On “Margins, silences and bottom rungs: how to overcome the underestimation of power in the study of international relations” Cynthia Enloe makes an interesting point regarding the interconnectedness of hierarchies and how they might provide each other with respective resilience. She suggests that, the hierarchies in the bedroom and at home are thus not unconnected from the hierarchies in government structures. Understanding these interrelations is thus key in changing the status quo, and it is precisely because this link is still so misunderstood in Latin America that I do not see how the current protests will have any significant impact.

The education of Latin American boys and their socialisation at home and at school has long focused on controlling everything that may make them appear weak, affectionate, caring; and on stimulating precisely expressions of strength, domination and violence, says Nancy Palomino co- author of the book “Behind the Mask. Values and sexual violence in everyday life,” It is through this long educational tradition that finds its ancestry in the composition of ancient indigenous tribes, that Latin Americans have built a culture of violent machismo. And us women have contributed in normalizing this.

Machismo is a cultural analog to patriarchy that refers to a set of hyper-masculine characteristics and their assigned value in traditional Latin American society. Culture on its own does not explain why violence happens, there are obviously many factors at play that facilitate violence against women, including emotional dependency, trauma, adverse childhood experiences, poverty, discrimination, etc. But, in building and maintaining a machista culture, we have unraveled a plethora of problems that go beyond accepting gender roles. We have normalized the hyper-sexualisation of women, we have normalized their objectification, limited men’s ability to embody other, more empathetic and caring kinds of masculinity while justifying and praising their aggressive traits because “boys will be boys”.

The issue I see with the current protests in the continent are thus not based on the fact that I am opposed to their cause. My problem is that I do not see how they separate themselves from previous attempts made by our ancestors at tackling the patriarchy. This, I see it as yet another effort from above, in which we are politely asking men in government for permission to change something that they are unable and unwilling to understand. We have to remember that these men in power are the same who grew up watching their mothers and sisters cook meals and clean the house while their fathers brought bread to the table. The same men who were told in school by their female teachers that they should hold back their tears because real men do not cry. The same who learnt later in life that they had easy on-going access to women among their workplace and families, because we told our girls that they look prettier when they are silent. From sociological and psychological perspectives, changing these cognitive biases in this day and age is almost and impossible task.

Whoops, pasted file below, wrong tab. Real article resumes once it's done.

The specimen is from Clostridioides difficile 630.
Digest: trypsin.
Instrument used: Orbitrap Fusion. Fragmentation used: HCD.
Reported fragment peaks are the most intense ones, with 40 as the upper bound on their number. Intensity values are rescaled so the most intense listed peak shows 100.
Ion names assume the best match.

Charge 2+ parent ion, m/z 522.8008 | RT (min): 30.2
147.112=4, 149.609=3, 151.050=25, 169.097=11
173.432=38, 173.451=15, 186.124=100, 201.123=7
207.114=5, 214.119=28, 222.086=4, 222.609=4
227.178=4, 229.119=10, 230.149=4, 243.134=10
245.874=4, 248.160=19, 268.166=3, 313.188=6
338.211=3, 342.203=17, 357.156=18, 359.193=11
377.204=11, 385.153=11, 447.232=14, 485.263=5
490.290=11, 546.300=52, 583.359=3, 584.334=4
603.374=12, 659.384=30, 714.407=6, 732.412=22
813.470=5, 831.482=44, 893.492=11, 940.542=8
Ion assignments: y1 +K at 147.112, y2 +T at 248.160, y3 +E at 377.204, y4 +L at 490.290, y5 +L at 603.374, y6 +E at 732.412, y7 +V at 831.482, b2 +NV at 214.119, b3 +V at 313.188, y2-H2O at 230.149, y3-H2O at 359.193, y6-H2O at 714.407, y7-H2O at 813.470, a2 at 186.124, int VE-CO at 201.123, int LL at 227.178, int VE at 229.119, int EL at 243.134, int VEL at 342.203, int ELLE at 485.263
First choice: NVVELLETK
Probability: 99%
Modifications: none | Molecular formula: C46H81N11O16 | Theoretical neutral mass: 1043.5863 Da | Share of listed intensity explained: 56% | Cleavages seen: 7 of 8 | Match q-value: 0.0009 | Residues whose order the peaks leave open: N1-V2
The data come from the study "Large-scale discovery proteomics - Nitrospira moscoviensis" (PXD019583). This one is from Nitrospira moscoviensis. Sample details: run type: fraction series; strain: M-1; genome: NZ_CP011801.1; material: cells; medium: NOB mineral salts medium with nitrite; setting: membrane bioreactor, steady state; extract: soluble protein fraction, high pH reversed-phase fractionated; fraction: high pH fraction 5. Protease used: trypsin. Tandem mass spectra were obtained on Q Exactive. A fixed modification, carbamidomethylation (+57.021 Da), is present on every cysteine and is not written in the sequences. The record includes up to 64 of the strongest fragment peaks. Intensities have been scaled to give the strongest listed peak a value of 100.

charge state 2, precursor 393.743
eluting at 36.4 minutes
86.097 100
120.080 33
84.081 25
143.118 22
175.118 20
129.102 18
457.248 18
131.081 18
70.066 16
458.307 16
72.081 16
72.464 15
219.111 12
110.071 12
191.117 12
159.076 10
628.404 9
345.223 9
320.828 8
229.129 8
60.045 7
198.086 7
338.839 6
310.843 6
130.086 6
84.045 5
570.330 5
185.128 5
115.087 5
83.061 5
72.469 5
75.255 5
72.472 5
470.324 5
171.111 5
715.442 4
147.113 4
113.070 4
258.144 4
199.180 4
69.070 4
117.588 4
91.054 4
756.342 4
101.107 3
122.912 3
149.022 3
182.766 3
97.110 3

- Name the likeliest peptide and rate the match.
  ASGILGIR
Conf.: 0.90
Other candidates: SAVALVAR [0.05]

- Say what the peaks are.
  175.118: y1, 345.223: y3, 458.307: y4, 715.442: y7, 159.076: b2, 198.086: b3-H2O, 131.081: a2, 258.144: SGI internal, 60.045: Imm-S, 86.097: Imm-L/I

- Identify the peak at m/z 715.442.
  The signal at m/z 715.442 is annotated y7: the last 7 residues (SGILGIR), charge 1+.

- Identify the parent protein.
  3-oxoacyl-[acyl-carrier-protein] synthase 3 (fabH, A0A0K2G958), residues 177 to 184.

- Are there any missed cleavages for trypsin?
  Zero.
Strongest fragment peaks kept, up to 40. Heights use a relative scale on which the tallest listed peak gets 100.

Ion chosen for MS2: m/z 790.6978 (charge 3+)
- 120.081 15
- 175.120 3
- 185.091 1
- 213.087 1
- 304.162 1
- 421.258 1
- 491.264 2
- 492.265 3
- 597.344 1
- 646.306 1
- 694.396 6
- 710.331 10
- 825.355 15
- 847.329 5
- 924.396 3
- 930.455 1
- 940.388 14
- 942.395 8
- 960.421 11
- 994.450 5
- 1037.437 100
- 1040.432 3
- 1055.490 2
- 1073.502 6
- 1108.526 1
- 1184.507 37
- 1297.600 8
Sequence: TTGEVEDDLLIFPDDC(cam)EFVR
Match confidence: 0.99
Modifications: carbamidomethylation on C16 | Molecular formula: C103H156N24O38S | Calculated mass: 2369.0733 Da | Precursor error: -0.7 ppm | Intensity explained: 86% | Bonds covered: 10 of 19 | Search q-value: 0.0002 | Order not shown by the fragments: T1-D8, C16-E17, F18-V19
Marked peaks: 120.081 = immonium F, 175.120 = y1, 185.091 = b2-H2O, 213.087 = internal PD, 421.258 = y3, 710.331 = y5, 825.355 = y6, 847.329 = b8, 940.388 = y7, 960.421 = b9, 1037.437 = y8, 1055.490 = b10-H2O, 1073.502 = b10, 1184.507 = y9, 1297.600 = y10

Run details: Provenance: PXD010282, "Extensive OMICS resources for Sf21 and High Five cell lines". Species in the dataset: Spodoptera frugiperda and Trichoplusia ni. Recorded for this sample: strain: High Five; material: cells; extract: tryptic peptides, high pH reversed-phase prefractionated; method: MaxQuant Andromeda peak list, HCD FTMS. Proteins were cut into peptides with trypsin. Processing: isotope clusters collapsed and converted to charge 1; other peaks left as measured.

So protesting is fine and all. I cannot deny that it has a short-term impact. But if we are to rescue Latin American feminism, our real job begins as mothers, wives, sisters, and girlfriends.

Bibliography:

Rescatando al Feminismo en América Latina

https://www.jstor.org/stable/pdf/3174469.pdf? refreqid=excelsior%3A14811ad0fce824bec38f29ae0208c60c https://plato.stanford.edu/entries/feminism-latin-america/ https://www.publico.es/sociedad/luiza-carvalho-america-latina-lucha-feminista-fisica.html https://theconversation.com/why-macho-culture-is-not-to-blame-for-violence-against-women-in- mexico-122900 http://brownpoliticalreview.org/2014/04/the-machismo-paradox-latin-americas-struggles-with- feminism-and-patriarchy/

https://www.ft.com/content/6519773e-8d90-11e3-9dbb-00144feab7de http://www.ipsnews.net/2019/02/fighting-machismo-latin-america-formula-combat-femicides/